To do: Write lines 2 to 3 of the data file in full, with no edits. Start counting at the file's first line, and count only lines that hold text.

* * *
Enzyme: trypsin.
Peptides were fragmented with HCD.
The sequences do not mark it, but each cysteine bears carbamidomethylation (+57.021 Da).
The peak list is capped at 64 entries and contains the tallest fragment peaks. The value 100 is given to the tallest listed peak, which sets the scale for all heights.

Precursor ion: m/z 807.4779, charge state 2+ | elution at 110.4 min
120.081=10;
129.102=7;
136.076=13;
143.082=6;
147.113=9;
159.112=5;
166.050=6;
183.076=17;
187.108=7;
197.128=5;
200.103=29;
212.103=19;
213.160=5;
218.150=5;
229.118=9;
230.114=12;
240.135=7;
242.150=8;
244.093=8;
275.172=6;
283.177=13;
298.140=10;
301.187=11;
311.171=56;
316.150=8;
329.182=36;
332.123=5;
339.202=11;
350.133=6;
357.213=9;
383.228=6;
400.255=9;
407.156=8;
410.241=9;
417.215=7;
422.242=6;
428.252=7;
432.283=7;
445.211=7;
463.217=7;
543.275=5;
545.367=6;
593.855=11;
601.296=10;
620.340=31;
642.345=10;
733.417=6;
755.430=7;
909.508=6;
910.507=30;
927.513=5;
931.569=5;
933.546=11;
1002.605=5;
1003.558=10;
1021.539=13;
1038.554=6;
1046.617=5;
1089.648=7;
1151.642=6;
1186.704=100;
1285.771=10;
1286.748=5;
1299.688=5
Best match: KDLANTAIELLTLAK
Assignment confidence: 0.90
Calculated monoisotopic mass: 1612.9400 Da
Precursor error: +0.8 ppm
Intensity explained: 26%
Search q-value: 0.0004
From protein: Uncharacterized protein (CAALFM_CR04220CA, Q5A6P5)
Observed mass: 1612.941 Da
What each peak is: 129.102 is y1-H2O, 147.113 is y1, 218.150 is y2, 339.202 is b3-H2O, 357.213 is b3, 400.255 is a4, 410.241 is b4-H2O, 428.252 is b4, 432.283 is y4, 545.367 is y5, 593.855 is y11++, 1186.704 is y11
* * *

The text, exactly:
Peptides were fragmented with HCD.
The sequences do not mark it, but each cysteine bears carbamidomethylation (+57.021 Da).